Migrant workers are exploited: that's a fact. If everything turns out well for them, they go abroad, work, and have something to show for all their sacrifices by the time they return. Even so, they know that they got their jobs in a foreign country because locals would not do them for the pay on offer. There are worse deals. In every country where migrant workers are recruited, it is common for them to be told lies about the conditions they will face: work abroad is made to sound appealing and the truth about real pay levels, costs and conditions only comes out when it is too late to turn back.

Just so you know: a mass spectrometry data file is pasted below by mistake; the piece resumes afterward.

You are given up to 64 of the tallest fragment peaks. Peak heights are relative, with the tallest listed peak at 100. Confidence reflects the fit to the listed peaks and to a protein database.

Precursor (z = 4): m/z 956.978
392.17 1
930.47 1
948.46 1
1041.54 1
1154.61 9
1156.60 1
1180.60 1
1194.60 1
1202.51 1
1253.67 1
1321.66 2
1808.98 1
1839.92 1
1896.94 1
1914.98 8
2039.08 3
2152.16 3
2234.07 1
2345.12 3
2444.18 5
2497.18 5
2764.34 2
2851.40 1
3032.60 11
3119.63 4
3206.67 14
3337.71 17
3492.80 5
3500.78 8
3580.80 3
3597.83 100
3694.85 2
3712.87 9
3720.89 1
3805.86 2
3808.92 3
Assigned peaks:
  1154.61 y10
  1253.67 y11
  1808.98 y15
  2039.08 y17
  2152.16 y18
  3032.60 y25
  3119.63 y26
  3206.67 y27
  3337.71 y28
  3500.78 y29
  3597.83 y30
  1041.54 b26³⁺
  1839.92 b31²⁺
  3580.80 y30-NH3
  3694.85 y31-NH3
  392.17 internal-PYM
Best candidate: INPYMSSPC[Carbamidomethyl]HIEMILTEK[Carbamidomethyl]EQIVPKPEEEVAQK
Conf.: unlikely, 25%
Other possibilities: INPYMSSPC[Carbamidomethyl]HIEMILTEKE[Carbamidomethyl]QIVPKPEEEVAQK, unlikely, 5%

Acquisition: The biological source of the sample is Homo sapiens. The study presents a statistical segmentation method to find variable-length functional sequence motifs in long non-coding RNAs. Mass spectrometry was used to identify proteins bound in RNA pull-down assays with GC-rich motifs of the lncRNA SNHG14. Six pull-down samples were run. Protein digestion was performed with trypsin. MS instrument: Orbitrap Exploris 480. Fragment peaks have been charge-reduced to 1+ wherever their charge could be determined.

But there is worse. If this is exploitation, what is it called when it is not the fruits of a worker's present day labour that go to other people, but the products of his past labour and maybe those of his family too? This is the bogus jobs scam and it is happening now.
As a Singaporean group working for the wellbeing of migrant workers, Transient Workers Count Too (TWC2) has encountered some bad deals for migrant workers since it started work five years ago, but there’s one we've been seeing more recently that takes a lot of beating. We've chiefly seen it in the shipyard sector in Singapore, but we know of some examples in the construction industry. It is happening in other places too. A well informed source from the Gulf region said he has heard of similar operations. "It's mainly Bangladeshis", he adds.

The process works like this.